Colin Greenwood’s rich bassline provides the ambience and emotional gravity, while Ed O’Brien and Jonny Greenwood’s soaring guitars and soloing lend some of its Pink Floyd-ian widescreen cinematics. Yorke’s lyrics were condensed down from pages’ worth of notes, and were originally very politically explicit, but the finished lyrics depict a man surviving an aeroplane crash, and the inexplicable elation that near-death experiences often elicit in those who experience them.

‘Lucky’ works like such a charm because it’s easily the most understandable and universal moment on the record, despite its cryptic coding. Its message is, at heart, humanistic and hopeful, with simple sentiments like “I feel my love could change” rubbing up against faintly subversive sentiments like “the head of state has called for me by name / but I don’t have time for him”. Over the years, ‘Lucky’ has become a firm fan favourite at live shows, where its mysterious power is fully on display.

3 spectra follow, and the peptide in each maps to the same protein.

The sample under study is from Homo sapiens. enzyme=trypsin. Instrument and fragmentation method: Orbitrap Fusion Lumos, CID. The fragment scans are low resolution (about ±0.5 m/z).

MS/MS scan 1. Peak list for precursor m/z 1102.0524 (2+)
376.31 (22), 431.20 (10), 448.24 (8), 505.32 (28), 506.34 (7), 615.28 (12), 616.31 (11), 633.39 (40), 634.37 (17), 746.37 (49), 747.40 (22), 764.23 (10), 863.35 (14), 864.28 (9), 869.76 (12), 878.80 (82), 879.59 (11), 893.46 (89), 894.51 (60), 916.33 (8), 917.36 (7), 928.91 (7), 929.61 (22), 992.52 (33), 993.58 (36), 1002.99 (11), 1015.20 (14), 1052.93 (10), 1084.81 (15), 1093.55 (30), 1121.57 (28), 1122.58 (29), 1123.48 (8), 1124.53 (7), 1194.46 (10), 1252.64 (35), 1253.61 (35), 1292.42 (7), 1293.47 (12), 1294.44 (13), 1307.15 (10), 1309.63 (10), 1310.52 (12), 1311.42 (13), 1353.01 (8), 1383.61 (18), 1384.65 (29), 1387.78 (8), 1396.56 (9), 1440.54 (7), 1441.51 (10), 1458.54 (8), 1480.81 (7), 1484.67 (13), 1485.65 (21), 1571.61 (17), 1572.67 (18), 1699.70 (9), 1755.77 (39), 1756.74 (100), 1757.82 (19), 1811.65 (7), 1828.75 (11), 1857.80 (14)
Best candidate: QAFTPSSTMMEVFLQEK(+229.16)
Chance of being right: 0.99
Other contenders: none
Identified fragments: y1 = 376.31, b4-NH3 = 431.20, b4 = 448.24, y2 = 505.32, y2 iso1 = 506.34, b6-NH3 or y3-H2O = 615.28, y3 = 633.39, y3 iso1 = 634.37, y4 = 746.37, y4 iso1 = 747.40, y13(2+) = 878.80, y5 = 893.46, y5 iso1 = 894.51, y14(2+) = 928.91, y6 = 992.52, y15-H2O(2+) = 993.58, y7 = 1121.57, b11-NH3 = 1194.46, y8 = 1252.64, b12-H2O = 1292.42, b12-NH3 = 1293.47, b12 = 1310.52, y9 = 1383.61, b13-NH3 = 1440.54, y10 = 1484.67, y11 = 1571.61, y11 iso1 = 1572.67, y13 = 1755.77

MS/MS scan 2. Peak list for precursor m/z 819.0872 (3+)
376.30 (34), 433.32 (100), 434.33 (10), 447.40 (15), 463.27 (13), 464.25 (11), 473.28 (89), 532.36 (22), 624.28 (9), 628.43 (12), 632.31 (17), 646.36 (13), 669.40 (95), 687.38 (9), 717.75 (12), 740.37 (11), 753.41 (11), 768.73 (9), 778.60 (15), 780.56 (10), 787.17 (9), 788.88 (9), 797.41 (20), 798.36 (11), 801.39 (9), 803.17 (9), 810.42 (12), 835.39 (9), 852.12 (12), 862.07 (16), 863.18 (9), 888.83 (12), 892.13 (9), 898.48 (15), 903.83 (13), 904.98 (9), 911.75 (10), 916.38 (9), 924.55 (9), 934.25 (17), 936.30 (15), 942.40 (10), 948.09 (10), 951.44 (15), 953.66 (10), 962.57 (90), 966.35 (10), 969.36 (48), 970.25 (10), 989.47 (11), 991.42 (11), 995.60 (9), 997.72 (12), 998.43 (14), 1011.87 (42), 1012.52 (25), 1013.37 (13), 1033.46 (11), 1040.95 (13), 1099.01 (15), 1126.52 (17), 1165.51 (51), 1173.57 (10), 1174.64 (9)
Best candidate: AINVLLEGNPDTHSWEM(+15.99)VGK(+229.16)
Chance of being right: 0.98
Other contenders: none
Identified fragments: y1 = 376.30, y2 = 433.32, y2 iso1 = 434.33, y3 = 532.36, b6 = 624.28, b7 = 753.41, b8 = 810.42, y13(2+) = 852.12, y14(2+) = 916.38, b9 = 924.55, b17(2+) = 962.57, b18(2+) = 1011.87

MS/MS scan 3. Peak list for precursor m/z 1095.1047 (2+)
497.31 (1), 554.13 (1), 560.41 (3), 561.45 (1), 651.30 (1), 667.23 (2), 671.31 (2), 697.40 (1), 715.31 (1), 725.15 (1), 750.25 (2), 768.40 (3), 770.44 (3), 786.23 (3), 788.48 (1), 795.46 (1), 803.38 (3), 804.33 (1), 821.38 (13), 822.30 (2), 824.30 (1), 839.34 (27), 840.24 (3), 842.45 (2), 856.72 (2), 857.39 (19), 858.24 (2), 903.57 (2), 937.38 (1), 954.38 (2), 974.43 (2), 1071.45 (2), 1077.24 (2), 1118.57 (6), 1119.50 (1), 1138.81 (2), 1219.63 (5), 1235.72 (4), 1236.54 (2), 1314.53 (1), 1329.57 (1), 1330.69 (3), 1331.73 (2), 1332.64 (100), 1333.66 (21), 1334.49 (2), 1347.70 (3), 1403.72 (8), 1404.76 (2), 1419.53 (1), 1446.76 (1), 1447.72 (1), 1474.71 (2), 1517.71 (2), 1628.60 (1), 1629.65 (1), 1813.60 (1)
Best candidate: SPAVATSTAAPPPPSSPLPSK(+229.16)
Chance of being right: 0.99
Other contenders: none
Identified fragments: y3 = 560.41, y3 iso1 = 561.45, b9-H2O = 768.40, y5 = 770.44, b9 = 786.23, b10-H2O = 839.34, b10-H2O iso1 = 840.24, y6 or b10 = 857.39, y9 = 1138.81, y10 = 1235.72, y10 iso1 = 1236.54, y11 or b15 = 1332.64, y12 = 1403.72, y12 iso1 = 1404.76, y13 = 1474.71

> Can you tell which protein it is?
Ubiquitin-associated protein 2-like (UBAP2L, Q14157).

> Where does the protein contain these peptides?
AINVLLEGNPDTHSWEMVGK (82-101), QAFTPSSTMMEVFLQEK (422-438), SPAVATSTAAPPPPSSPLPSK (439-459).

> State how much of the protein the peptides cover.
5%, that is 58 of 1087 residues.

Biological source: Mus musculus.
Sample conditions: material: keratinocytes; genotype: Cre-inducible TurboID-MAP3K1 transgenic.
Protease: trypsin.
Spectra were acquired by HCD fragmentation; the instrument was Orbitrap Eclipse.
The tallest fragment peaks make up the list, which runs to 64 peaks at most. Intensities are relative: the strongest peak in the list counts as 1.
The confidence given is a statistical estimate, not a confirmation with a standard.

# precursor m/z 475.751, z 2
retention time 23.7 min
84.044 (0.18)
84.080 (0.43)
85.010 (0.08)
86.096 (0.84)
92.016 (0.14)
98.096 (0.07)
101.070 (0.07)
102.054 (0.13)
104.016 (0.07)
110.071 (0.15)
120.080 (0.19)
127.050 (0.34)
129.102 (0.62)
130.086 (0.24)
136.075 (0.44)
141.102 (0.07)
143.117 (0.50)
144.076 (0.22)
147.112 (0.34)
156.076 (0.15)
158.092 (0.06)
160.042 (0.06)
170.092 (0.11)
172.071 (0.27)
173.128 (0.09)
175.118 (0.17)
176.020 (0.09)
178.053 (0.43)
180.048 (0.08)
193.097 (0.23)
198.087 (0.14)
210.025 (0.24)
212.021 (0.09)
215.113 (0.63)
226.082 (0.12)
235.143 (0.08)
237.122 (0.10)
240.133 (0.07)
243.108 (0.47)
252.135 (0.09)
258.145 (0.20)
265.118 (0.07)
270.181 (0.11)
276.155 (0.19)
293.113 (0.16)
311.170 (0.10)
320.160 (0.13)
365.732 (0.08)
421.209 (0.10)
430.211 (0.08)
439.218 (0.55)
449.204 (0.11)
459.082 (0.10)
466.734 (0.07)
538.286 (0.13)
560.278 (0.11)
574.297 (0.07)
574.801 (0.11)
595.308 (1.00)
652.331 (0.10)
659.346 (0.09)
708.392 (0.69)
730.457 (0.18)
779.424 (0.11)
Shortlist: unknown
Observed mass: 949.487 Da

12) ‘The Tourist’

After the multi-layered complexity that characterises so much of OK Computer’s previous 11 tracks, many have remarked that ‘The Tourist’ feels like something of an anti-climax. A somnambulent, drowsy and extremely sparse prog-rock ballad that crawls along at a pace well below stately, Yorke draws his vocal part out and savours every single syllable. That simplicity doesn’t seem to sit well with the claustrophobia and symphonic arrangements on OK Computer, but this sense of calmness and resolution actually ends up concluding such an anxious and paranoid album perfectly.

Inspired by watching American tourist hectically bustling around Paris trying to see everything in as short a time as possible and not really taking anything in, the whole thing seems like an out-of-body experience, with Yorke being barked at by dogs like a ghost. The singer said of the choice to put ‘The Tourist’ last: “a lot of the album was about background noise and everything moving too fast and not being able to keep up. It was really obvious to have ‘The Tourist’ as the last song.”

Leave A Comment

Your email address will not be published.

This site uses Akismet to reduce spam. Learn how your comment data is processed.